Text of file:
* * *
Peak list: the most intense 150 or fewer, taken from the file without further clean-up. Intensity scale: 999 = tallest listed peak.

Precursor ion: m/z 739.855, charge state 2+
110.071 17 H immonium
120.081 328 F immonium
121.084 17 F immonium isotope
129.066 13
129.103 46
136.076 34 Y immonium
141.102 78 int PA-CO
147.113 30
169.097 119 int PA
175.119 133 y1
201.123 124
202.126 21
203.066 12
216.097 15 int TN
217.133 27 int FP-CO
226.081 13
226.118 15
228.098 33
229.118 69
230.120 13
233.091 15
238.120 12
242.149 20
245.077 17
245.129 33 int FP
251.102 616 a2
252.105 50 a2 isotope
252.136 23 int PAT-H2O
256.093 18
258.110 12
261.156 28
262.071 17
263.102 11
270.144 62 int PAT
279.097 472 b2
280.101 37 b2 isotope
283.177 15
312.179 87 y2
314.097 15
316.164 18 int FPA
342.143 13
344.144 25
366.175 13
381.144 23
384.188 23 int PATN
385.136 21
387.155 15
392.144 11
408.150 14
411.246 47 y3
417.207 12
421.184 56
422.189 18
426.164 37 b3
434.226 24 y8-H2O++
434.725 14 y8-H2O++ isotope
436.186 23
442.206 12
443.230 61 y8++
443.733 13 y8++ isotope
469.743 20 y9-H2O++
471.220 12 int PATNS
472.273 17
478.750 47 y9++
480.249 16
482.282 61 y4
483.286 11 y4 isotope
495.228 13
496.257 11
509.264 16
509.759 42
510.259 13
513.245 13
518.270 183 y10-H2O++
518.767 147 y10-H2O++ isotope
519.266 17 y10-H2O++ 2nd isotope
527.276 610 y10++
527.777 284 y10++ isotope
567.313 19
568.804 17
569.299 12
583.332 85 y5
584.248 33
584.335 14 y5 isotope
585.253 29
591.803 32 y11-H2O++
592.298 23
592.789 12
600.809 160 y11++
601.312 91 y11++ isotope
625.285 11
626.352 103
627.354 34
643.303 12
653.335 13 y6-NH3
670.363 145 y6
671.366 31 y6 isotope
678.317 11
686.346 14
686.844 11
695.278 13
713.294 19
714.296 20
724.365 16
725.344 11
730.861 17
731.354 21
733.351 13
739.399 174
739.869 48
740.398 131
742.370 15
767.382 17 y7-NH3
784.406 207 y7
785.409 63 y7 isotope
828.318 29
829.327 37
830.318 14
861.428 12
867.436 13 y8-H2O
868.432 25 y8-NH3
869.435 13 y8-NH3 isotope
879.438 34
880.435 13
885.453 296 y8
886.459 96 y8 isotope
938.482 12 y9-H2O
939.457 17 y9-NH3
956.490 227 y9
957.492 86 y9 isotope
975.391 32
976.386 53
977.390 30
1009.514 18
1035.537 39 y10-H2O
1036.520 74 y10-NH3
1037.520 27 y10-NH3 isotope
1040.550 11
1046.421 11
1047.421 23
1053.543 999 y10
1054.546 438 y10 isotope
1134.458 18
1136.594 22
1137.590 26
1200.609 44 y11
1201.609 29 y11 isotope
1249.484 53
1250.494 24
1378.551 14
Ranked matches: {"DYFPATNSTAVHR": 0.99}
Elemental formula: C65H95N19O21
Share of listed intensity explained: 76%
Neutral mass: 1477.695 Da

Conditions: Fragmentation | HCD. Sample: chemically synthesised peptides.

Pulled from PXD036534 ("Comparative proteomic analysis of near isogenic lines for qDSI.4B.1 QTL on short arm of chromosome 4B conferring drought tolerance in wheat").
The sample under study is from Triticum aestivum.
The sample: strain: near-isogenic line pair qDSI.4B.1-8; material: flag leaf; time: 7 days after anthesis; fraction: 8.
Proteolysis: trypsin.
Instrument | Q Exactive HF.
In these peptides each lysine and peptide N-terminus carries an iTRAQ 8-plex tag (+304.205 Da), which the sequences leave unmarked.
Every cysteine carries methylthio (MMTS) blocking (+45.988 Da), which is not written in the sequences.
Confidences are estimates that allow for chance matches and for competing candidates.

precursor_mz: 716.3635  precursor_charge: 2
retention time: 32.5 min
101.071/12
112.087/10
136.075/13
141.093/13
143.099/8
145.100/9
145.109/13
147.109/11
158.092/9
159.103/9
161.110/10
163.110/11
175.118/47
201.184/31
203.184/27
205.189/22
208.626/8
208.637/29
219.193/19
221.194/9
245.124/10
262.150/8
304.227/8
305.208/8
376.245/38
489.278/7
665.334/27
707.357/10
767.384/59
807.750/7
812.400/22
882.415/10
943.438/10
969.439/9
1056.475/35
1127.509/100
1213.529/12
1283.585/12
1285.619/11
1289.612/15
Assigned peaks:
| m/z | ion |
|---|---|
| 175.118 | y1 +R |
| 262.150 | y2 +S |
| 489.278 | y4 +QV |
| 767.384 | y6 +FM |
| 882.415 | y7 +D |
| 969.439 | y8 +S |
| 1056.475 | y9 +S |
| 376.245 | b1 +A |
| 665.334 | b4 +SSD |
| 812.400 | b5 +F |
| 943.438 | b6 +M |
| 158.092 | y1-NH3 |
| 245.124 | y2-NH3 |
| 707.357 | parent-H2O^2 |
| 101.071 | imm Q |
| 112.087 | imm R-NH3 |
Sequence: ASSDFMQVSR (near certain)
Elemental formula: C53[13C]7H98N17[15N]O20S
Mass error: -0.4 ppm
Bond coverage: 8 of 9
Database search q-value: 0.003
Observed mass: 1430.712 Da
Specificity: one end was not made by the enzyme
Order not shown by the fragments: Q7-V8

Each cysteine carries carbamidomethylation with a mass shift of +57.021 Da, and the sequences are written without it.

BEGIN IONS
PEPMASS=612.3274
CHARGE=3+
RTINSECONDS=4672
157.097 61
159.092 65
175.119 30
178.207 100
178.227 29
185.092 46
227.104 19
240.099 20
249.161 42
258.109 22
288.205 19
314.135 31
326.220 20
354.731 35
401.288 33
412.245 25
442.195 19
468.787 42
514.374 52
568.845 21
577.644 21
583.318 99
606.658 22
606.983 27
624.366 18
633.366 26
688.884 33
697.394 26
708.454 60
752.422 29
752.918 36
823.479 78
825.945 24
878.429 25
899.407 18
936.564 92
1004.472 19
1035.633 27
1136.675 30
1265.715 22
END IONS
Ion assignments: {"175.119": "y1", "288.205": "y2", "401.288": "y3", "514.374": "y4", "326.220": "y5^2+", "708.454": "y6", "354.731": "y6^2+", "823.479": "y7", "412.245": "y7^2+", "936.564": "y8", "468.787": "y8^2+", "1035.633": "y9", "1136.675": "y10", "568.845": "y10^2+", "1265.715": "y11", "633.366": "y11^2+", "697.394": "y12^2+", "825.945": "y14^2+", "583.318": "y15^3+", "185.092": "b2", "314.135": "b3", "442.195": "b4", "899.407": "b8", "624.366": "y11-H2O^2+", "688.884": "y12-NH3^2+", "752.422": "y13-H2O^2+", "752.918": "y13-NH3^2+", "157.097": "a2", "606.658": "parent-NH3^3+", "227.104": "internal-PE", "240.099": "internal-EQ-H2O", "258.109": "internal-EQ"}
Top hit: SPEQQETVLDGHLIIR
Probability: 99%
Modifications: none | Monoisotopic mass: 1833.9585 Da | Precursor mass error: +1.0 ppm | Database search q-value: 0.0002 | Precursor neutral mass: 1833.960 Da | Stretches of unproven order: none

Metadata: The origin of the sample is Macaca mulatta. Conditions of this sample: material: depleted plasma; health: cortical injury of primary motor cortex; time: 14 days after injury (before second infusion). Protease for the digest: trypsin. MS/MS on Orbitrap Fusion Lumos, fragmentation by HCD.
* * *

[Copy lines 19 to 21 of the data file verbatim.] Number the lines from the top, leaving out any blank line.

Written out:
226.118 15
228.098 33
229.118 69